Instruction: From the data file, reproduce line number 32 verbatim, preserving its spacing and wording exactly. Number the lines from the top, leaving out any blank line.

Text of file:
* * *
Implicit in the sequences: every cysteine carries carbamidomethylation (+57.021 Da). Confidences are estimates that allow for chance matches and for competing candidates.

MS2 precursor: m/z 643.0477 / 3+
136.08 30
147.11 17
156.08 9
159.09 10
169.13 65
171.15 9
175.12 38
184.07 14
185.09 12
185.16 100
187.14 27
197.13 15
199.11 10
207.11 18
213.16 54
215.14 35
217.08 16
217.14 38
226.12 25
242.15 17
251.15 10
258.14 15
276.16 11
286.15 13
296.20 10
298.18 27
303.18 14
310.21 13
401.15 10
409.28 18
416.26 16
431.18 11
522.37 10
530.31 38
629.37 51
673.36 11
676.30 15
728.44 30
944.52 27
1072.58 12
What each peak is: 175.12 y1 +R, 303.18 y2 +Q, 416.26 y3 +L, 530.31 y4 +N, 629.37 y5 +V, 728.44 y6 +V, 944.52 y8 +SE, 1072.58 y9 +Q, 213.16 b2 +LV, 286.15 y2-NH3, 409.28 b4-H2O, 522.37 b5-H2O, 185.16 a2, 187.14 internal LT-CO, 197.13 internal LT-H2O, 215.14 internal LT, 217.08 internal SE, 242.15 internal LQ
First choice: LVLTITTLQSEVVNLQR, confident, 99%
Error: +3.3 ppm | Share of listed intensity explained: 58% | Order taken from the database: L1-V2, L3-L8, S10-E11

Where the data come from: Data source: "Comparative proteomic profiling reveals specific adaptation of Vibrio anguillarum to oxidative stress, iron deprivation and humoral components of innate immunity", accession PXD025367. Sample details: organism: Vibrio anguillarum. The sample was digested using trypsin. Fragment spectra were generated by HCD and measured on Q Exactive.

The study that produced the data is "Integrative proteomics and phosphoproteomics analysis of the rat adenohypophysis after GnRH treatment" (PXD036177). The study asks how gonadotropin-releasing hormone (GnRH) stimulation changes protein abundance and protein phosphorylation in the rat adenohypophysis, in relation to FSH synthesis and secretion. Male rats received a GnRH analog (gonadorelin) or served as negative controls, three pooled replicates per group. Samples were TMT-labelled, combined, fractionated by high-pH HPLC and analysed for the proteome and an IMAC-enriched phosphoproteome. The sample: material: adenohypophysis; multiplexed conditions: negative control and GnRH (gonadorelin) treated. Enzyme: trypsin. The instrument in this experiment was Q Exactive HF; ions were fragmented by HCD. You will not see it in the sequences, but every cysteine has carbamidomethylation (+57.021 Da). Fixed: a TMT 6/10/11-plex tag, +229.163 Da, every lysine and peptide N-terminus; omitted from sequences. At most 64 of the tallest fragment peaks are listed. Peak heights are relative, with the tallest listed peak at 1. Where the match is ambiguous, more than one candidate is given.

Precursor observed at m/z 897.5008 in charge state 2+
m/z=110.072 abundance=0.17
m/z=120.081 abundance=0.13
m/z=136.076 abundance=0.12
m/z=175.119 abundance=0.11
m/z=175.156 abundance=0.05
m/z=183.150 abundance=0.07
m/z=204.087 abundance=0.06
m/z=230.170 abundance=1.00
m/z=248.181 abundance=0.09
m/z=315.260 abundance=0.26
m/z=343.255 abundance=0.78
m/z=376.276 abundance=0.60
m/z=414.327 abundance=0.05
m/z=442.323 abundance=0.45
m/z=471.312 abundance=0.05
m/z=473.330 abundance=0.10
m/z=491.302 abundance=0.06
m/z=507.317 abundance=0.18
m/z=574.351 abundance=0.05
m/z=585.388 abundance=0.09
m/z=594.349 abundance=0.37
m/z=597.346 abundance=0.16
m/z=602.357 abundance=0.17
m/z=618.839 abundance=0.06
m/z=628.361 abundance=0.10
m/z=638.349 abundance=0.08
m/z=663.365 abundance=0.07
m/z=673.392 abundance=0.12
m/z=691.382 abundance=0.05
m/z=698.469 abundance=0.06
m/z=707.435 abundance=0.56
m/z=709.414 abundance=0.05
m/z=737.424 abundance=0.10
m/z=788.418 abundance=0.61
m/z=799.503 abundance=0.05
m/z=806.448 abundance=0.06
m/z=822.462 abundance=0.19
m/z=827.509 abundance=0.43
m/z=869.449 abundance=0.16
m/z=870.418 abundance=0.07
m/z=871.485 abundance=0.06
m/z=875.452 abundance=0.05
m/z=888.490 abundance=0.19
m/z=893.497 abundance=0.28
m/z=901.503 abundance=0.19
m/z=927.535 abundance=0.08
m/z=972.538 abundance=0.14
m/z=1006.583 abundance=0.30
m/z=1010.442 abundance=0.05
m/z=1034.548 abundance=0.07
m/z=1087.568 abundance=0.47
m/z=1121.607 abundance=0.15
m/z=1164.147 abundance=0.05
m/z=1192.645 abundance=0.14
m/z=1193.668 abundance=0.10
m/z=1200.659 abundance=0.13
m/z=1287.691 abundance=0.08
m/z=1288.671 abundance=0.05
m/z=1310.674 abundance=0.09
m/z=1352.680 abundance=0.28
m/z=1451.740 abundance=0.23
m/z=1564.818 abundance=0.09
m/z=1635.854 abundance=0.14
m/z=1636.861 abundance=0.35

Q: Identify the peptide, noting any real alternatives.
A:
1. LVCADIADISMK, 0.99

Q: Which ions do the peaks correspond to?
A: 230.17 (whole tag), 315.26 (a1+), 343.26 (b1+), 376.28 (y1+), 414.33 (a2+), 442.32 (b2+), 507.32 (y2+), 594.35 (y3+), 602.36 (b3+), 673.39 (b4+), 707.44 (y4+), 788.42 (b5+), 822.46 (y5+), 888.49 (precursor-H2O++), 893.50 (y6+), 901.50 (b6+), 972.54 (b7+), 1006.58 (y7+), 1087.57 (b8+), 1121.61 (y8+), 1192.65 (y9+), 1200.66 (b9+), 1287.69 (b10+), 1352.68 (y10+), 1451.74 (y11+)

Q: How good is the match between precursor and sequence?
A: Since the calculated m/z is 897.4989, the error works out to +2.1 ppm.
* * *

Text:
409.28 18